Windows 2000 has not yet completely supplanted Windows NT in the enterprise. Windows NT’s enduring vitality is evidenced by the fact that Microsoft has extended support for the operating system for an additional year. As a result, admins who are responsible for Windows NT servers still need to keep them safe and secure.

One tool that can be of great assistance in this endeavor is the Security Configuration Manager (SCM), which was originally introduced in Windows NT Service Pack 4. If you run NT systems and have not yet taken a look at this tool, it’s time to break it out and get it running.

What is it for?
Windows NT includes a number of utilities that let you secure portions of the system. Unfortunately, the more utilities it takes to lock down a system, the more likely it is that you will either miss something or simply not have the time to do the job the way it needs to be done. The NT SCM provides a centralized interface to many of these security parameters, eliminating the need to use a host of other utilities.

How is it run?
Assuming that you have installed at least Service Pack 4 for Windows NT (and by this time, I sincerely hope that you have), the SCM is already available for your use. To run it, start the Microsoft Management Console by choosing Start | Run, typing the command mmc, and pressing [Enter]. With the MMC running, choose Console | Add/Remove Snap-in. Click the Add button, choose Security Configuration Manager from the list of available snap-ins, and then click OK twice.

If the SCM option does not appear on the list of available snap-ins, it’s possible that you installed an NT server and may have installed the option pack after installing SP6. In this case, you’ll need to download the SCM files from Microsoft. Once you do so, run the installer using the instructions provided and try these steps again. When successful, you’ll get a screen similar to the one in Figure A.

Figure A
Security Configuration Manager MMC

Using the utility
The SCM consists of a number of templates that match the role the server plays on the network. For example, if you are running a Windows NT 4 server as a domain controller, you may want to consider using the basicdc4 security template. We’ll take a closer look at templates in a minute.

Scanning the system
The SCM can help you determine the current security parameters of the system. Just select the item that begins Database, right-click on it, and choose the Analyze System Now option. You will be asked for a location in which to save the error log. In most cases, you can simply use the default. After you’ve completed this step, a number of parameters will be added underneath the Database option. Each parameter corresponds with a specific security area. See Figure B for a sample of this on my testing system.

Figure B
Sample output from a system analysis

Upon further inspection and drilling down into the data, it becomes apparent that the testing system in my lab is not well locked down at all. In fact, even a simple precaution such as a password policy is not in place for this system (Figure C).

Figure C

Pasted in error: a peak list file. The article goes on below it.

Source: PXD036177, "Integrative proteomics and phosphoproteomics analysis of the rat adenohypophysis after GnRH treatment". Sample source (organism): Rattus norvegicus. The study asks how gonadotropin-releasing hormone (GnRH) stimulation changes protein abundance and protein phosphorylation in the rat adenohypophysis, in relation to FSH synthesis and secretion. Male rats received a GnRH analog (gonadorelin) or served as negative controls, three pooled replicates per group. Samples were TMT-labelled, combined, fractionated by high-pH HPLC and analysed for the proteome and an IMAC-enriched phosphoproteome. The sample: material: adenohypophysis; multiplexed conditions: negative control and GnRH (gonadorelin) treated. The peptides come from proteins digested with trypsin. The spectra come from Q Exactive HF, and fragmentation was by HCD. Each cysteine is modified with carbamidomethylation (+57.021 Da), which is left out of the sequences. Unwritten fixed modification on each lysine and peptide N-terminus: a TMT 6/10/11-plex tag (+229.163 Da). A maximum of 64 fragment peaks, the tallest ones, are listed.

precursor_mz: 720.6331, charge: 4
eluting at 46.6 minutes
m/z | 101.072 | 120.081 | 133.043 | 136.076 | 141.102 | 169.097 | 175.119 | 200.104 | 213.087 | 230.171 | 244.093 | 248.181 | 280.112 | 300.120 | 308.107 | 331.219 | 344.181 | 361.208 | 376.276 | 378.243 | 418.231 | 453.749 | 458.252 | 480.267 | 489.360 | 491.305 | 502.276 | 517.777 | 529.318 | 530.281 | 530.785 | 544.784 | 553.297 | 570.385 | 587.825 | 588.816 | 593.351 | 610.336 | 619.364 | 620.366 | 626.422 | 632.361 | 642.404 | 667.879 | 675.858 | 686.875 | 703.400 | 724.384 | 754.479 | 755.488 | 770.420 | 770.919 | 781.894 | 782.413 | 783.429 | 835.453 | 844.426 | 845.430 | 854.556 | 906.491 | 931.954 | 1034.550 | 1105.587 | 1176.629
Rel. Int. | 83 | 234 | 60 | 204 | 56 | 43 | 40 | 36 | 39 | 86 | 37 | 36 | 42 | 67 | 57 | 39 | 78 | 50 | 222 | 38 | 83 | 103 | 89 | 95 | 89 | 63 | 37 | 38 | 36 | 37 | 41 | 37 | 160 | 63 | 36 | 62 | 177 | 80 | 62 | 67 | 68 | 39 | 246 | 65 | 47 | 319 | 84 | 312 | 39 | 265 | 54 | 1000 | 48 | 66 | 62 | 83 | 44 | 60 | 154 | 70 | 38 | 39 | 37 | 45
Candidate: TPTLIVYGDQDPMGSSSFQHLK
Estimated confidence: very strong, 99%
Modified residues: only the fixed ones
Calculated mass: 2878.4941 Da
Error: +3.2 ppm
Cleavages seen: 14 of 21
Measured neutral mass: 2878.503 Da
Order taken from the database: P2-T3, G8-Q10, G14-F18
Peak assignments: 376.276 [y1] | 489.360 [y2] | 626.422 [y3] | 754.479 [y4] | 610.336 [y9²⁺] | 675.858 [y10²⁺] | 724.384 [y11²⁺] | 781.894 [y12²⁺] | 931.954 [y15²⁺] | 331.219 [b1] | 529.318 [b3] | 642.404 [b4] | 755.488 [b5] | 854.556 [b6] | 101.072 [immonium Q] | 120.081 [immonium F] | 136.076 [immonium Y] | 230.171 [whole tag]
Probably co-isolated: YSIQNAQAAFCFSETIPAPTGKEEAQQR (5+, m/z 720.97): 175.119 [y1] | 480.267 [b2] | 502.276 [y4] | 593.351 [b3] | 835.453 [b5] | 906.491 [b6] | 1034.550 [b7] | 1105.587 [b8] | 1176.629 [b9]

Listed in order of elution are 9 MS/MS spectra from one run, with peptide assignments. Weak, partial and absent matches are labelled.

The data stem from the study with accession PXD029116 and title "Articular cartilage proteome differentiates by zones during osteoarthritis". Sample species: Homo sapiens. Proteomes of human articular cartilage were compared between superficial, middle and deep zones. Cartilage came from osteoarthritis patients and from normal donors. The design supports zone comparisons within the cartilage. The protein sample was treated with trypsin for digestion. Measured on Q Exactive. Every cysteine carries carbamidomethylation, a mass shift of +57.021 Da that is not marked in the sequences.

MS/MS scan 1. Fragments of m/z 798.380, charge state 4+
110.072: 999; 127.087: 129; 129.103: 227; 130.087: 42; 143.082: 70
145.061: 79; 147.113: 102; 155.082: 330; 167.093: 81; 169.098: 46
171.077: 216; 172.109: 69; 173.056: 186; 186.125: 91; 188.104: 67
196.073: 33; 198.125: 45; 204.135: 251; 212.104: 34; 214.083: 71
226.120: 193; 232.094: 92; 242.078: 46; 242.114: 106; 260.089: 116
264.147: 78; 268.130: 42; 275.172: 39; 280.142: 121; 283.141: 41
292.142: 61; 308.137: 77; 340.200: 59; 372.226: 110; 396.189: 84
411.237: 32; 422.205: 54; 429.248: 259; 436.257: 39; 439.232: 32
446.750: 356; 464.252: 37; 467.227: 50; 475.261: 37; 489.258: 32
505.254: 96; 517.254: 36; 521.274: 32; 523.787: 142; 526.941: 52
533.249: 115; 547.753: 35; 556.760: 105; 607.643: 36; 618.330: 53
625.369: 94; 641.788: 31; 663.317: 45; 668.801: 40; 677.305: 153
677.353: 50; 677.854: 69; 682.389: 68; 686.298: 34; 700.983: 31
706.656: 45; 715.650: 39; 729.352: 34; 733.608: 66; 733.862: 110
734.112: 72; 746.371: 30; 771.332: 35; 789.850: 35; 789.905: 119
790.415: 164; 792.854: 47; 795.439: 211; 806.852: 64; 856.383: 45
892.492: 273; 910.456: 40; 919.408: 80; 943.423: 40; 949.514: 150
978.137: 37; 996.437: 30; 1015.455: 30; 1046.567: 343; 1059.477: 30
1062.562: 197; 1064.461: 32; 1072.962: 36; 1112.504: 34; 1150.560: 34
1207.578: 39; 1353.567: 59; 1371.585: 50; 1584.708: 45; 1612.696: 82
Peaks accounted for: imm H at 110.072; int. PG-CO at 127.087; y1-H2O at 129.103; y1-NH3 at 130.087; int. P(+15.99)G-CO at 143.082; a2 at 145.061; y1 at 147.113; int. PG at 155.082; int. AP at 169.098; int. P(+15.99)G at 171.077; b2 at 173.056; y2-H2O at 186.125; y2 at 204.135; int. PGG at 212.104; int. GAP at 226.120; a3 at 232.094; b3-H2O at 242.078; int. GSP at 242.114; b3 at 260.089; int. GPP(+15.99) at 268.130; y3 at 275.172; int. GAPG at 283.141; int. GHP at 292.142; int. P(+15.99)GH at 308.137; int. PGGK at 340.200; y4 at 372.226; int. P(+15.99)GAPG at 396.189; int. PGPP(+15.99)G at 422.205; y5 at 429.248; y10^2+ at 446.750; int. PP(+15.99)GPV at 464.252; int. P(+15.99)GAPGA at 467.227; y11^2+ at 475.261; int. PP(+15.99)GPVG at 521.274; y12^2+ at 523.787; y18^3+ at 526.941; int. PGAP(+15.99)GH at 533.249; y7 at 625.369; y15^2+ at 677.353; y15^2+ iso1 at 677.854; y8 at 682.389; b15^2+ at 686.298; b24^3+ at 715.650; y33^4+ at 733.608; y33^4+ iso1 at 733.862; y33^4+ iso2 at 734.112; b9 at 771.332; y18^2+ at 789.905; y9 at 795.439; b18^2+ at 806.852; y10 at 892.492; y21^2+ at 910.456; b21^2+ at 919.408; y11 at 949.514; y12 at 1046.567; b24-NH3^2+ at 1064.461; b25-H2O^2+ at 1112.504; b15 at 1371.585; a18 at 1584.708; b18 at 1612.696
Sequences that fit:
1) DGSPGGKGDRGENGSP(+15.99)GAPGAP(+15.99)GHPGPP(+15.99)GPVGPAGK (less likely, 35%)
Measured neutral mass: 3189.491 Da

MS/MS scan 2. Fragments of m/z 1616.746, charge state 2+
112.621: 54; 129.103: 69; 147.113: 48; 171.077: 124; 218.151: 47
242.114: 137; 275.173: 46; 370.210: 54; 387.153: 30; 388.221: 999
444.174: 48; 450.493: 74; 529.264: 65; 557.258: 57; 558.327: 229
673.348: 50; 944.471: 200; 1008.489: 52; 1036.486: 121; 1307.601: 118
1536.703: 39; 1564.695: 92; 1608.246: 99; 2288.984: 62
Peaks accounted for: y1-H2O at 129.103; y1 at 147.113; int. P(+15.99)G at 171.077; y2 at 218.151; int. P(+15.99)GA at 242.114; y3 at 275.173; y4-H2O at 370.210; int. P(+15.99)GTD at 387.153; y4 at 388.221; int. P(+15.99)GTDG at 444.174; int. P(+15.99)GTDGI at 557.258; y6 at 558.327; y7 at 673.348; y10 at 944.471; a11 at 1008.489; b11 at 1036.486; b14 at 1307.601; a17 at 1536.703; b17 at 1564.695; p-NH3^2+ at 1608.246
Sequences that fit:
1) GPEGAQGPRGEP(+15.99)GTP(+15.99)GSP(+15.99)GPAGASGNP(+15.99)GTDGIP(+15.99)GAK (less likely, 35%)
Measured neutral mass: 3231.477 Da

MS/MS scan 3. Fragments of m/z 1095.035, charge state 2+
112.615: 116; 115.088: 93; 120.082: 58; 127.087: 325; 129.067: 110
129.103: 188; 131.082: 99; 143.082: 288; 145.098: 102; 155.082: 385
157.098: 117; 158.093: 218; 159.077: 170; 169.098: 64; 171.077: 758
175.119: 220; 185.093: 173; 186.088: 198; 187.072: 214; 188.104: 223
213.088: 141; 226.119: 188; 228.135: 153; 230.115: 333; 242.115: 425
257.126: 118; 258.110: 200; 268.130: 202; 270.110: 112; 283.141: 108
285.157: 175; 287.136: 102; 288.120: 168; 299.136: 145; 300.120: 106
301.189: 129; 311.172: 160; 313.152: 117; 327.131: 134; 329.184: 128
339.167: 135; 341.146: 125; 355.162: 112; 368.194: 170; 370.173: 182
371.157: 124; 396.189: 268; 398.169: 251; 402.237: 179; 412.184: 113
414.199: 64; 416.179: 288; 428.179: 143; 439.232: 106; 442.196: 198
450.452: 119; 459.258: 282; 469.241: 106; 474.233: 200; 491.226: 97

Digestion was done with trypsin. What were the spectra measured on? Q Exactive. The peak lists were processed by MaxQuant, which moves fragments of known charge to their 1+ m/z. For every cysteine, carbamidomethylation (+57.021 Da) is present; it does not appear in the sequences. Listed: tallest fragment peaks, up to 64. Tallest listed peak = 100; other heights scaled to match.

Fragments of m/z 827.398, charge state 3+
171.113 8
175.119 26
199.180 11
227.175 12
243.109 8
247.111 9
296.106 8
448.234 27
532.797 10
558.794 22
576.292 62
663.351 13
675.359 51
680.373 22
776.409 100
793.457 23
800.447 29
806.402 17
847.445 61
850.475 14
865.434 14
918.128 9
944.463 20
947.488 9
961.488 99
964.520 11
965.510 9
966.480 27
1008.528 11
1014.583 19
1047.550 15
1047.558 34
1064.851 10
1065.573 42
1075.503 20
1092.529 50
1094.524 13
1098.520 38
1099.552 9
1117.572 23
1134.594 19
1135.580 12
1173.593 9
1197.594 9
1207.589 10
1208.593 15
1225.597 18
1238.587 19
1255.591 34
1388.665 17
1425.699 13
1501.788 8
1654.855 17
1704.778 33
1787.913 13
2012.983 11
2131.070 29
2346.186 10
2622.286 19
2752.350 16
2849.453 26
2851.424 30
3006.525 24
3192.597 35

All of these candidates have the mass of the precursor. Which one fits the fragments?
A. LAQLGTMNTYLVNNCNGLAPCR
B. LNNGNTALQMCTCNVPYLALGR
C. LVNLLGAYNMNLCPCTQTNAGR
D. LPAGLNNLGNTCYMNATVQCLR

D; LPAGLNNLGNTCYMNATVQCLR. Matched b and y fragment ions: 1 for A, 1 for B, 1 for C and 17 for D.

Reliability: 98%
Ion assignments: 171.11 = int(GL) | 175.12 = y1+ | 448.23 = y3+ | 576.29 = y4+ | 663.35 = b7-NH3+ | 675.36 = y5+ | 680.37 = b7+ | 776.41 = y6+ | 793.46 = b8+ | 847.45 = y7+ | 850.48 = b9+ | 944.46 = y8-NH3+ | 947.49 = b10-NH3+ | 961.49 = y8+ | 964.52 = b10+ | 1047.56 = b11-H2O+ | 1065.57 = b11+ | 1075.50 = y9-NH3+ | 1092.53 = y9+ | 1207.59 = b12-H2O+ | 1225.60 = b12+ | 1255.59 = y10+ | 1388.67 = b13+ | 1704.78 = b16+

The password policy for the NT system in my lab

An easy way to fix this mess
Since this testing system running NT is a new installation, it makes sense that many of the security options that are in place on my production systems are not yet mimicked here. What I need is a quick, easy way to set this information so that I don’t have to try to find every single parameter and set it to a reasonable value.

Luckily, the SCM comes with a number of preconfigured security templates. As an example, let’s say that I want to tightly secure this system by setting a strict password policy, auditing login successes and failures, and setting AutoDisconnect parameters—while keeping in mind that this system is also a domain controller. One of the stock security templates, hisecdc4, can take care of this.

Looking through the parameters, you can see that hisecdc4 sets a password policy requiring a minimum of eight characters with a password age of 42 days and prohibiting duplication of the six most recent passwords. In addition, hisecdc4 audits all login failures and sets an AutoDisconnect time of 15 minutes for idle sessions. One parameter it does not include but that I would like to add is the auditing of logon successes.

This can be easily rectified by browsing to the hisecdc4 security template and choosing Local Policies | Audit Policy. This will bring up all of the policies related to system auditing. One of these policies is named Audit Logon Events. Opening this policy shows that only failures are audited. To enable auditing of logon successes, all I have to do is select the appropriate check box (Figure D) and click OK.

Figure D
Enabling logon success auditing

Before I can apply this policy to the current system, I have to save it. Since I’ve made changes to a default template, I’ll save it as hisecdc4-lowe by right-clicking on the modified template, choosing Save As, and entering the new name.

Next, I just right-click on the Database item at the top of the window and choose Configure System Now. After a couple of minutes, I choose to analyze the system again. As Figure E shows, the security parameters set in this example are enabled now.

Figure E
The logon audit parameter is now set on this system.

If you haven’t had the opportunity to make use of this tool, there’s no better time than the present. If you need to configure multiple similar NT servers, you can even reuse your custom security templates to make hardening your servers a breeze. While it’s not a new utility, the SCM is invaluable for helping you secure and protect your Windows NT infrastructure.